Moral injury can occur when doctors feel they are not giving the high standard of care they want to deliver. Learn more about moral injury, burnout and PTSD.
What is an example of moral injury?
The very nature of their work means doctors can expect to see patients who are suffering or dying. Witnessing a great deal more suffering and death than usual, such as in the context of disasters or pandemics, can create moral distress.
Moral injury can arise where institutionally required behaviour does not align with an individual’s moral principles. This can be as a result of a lack of autonomy or support, or structural limitations, such as insufficient staffing, resources, training or time.
What is the difference between burnout and moral injury?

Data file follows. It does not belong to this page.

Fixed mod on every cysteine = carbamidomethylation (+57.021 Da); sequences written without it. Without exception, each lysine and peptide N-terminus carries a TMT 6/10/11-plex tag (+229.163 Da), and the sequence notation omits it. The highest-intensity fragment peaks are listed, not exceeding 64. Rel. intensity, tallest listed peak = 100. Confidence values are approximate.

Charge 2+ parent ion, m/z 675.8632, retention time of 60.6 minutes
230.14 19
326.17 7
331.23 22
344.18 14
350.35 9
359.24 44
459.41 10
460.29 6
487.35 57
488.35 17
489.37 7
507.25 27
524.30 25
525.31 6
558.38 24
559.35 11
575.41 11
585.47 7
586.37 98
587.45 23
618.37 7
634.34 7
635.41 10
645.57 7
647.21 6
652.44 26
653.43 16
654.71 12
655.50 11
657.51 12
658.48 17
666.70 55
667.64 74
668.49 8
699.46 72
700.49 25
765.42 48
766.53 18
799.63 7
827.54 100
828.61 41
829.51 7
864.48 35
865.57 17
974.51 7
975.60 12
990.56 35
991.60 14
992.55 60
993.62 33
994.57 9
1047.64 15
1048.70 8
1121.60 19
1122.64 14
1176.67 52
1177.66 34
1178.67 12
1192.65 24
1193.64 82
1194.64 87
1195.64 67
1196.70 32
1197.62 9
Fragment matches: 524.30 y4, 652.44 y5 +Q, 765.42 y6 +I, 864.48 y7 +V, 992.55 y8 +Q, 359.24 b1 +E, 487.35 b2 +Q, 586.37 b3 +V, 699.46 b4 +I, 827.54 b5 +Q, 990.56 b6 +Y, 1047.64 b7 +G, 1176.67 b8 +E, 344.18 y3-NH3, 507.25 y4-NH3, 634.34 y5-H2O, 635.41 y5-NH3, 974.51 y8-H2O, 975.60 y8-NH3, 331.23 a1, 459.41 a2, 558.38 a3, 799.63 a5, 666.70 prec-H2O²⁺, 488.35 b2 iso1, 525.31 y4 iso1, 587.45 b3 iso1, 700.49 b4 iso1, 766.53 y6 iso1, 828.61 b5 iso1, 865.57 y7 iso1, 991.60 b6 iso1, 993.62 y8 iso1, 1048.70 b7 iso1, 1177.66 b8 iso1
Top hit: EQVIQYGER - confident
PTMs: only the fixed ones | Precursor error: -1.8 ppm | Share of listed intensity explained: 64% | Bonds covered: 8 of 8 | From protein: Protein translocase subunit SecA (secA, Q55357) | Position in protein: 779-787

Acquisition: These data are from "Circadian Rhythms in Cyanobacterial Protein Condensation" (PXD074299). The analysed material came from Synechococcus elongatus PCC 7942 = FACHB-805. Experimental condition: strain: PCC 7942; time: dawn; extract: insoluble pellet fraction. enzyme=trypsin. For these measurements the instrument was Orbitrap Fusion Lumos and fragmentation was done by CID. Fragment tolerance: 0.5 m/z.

Burnout can occur when our resources are overwhelmed by the emotional and physical demands made on us. Whilst burnout is often more widely understood, moral injury can arise from a deeper sense of frustration with organisational factors. For example, limited time to see and support patients, the deprioritising of certain patients, or questionable public health decisions.
What is the difference between PTSD and moral injury?
Doctors have an increased risk of developing PTSD. It’s a condition that can develop after experiencing or witnessing a traumatic life-threatening event or serious injury. Because doctors can be reluctant to admit to emotional problems, many in the medical profession may suffer from PTSD or related symptoms in silence or in secret. Where PTSD is usually tied to a particular event or events, moral injury more often arises from working in an adverse situation over time.
Getting support for moral injury, burnout and PTSD
Seeking help is not a sign of weakness, but of maturity and self-awareness. DocHealth offers a confidential psychotherapeutic support service for all qualified doctors of any grade or speciality.
If your finances have been impacted as a result of moral injury or PTSD, you may be eligible for financial support from the RMBF.